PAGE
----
Click to read about the best places to eat on campus, freshman packing tips, and how to keep in touch with friends.

Cunningham, Wilson to face student body vote of confidence during midterm elections

Current USF Student Body President Julia Cunningham (left) and Vice President Jillian Wilson must be elected in this vote to maintain their positions after previously being selected as a last resort. SPECIAL TO THE ORACLE

Student Body President Julia Cunningham and Vice President Jillian Wilson are headed back to the polls as a vote of confidence (VOC) will take place to either secure or remove them from their positions after being elected to their roles in the spring semester as a selection of last resort.

With the VOC, students will vote either “yes” or “no” on whether they want to keep Cunningham and Wilson in their positions. Students will get to cast their vote on the midterm election ballot from Oct. 12 at 8 a.m. to Oct. 13 at 11:59 p.m.

Both Cunningham and Wilson took over their respective roles May 10 when the ticket that received the most votes in the general election was disqualified from the presidential race. They were found guilty of a major grievance for a social media giveaway that rewarded students with a $25 gift card if they tagged a friend, shared the post and followed their campaign Instagram account. 

As stated in Statute 707.7.3, the student body president and vice president selected by last resort will be subjected to a VOC in the following midterm election.

No other candidates will be competing against them. If they aren’t selected to retain their roles, the Senate president is next in line to take over. SG Supervisor of Elections Savannah Carr said both candidates are beginning to campaign for themselves again in order to make a positive impression on USF students. 

“They are essentially campaigning again. However, I use the term campaigning lightly,” Carr said. “They’re going to go out there, continue doing their work as vice president and president and keep doing their jobs. They will also go out and start mingling with students a little bit more to start their campaigns again.”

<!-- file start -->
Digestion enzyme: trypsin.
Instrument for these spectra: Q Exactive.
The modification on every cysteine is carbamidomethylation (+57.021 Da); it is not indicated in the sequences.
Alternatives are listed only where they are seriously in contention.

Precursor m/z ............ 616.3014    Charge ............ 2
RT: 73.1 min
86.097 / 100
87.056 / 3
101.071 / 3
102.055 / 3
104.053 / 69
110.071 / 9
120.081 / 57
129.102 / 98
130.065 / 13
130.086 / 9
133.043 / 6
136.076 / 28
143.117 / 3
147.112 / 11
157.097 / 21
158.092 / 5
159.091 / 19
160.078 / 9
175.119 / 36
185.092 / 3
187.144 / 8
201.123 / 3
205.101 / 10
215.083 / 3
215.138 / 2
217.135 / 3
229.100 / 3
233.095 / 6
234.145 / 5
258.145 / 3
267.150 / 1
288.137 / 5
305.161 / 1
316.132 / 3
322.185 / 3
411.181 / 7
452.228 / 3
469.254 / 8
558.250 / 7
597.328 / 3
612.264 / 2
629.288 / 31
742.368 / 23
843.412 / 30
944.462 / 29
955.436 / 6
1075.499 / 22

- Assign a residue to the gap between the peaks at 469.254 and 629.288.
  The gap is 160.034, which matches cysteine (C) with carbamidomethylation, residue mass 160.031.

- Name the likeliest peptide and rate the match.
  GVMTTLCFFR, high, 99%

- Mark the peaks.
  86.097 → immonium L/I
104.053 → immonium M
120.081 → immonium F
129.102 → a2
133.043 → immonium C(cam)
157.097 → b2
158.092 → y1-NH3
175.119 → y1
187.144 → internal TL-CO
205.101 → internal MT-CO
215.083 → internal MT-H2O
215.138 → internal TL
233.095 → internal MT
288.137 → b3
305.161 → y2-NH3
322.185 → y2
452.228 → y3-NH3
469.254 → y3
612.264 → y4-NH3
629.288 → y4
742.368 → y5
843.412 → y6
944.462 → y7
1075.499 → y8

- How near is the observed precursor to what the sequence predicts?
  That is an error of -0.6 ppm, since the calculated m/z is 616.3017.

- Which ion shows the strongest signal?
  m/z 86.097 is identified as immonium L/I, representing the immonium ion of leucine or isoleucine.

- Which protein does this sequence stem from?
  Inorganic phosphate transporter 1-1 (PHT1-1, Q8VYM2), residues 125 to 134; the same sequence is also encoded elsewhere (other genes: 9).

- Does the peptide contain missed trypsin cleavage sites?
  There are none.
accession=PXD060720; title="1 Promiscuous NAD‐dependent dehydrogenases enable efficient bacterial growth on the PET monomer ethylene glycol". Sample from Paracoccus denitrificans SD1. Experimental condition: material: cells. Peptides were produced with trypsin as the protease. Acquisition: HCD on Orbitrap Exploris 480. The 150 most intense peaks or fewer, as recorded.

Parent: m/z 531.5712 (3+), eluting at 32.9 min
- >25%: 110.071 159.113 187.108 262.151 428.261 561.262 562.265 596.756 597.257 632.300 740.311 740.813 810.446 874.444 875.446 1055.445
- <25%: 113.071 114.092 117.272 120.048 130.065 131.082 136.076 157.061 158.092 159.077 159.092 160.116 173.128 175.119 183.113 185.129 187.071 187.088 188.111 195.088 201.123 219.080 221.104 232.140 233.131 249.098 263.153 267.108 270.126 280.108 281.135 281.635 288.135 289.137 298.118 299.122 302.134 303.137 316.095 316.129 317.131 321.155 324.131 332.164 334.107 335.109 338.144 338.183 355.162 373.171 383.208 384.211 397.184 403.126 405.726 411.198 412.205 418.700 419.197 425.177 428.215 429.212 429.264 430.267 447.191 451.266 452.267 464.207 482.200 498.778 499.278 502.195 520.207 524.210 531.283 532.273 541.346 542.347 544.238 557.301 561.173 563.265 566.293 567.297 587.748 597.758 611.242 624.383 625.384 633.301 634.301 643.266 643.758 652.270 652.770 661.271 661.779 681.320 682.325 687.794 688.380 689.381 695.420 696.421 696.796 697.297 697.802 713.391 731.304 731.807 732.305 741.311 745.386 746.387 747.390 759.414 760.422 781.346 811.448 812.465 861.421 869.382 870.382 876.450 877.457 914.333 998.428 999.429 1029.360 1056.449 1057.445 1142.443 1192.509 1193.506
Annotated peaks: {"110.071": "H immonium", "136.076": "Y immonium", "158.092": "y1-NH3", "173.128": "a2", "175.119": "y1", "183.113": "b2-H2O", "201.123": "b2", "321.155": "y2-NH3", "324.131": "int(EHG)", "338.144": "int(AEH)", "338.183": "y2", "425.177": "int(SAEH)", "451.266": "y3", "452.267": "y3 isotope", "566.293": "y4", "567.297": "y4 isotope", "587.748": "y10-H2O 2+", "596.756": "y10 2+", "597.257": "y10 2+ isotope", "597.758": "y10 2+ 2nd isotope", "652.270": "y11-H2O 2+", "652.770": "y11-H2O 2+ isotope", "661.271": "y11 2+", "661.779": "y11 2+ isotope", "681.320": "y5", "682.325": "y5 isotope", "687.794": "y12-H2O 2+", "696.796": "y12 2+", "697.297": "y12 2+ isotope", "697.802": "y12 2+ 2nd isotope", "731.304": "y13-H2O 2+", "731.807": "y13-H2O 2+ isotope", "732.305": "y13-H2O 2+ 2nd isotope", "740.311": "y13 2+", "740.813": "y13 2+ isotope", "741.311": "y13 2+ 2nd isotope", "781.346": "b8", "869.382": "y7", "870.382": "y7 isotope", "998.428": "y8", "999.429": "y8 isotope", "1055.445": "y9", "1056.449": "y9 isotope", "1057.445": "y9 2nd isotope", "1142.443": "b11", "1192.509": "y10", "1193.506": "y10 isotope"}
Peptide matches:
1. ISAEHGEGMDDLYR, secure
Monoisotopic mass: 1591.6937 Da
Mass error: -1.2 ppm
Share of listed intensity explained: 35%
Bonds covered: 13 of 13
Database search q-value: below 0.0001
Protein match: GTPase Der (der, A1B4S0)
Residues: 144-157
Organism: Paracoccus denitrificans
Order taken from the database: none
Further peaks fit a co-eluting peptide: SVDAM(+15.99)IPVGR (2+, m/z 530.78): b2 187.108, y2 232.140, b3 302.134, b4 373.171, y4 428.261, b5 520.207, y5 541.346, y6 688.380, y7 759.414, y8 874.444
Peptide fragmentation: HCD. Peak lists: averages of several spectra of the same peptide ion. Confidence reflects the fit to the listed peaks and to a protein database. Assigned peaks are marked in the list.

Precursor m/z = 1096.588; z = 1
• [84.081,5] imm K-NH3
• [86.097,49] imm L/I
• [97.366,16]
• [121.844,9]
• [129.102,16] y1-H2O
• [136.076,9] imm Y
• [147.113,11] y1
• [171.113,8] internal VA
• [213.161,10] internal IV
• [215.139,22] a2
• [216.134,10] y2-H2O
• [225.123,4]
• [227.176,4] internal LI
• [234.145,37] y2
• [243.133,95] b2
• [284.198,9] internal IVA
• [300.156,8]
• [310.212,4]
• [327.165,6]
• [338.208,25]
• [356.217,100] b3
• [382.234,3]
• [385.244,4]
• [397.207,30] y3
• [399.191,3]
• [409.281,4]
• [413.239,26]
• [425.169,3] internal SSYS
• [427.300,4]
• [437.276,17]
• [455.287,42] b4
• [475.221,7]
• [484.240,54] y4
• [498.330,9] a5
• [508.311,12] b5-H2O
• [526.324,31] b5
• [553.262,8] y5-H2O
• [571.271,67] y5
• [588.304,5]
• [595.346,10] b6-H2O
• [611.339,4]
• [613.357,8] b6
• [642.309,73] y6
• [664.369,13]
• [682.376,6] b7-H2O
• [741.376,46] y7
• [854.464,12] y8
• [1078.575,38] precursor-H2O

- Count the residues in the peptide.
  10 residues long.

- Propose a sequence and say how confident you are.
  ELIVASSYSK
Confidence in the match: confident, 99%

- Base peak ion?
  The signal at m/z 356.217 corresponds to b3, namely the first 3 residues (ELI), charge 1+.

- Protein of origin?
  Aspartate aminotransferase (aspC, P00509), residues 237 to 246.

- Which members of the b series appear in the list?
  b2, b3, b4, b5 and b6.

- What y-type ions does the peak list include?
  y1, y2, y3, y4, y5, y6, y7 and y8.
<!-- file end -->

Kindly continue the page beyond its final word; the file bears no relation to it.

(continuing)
In order for both candidates to remain in their roles, they must receive a majority, or 51%, of “yes” votes from students, similar to most election standards. 

While the president and vice president positions are a key result to watch in the election, they won’t be the only candidates students will be voting for on the ballot.

The midterm election ballot will allow students to vote for 42 open seats in SG campus council and Senate across all campuses, according to Carr. By the end, there will be 44 Senate seats in Tampa, nine in St. Pete, seven in Sarasota-Manatee and nine campus council representatives per campus.

Applications closed Sept. 17 as preparations are being made leading up to voting week. In total, Carr said 117 students applied at the Tampa campus, with 20 applications for campus council, 50 for Senate and 47 for both. For the St. Pete campus, 21 students applied with four applications for campus council, four for Senate and 13 for both. Seven students applied in total at Sarasota-Manatee, five for campus council, one for Senate and one for both.

In Tampa, students will only be able to vote online, but students at the St. Pete and Sarasota-Manatee campuses will be able to vote either online or at on-campus polling stations. If students vote in person, they will vote using their phones to minimize physical contact. Polling stations will be monitored so students only vote using one method.

With midterm elections quickly approaching, Carr said it’s important for students to vote as this is their chance to have their voices heard.

“It’s important that students go out there and vote because their voice matters,” Carr said. “If they have any sort of concern about Julia and Jillian, they have the right to vote and have the right to vote for who they want in the Senate and campus council as well. It’s very important that their voices are heard.”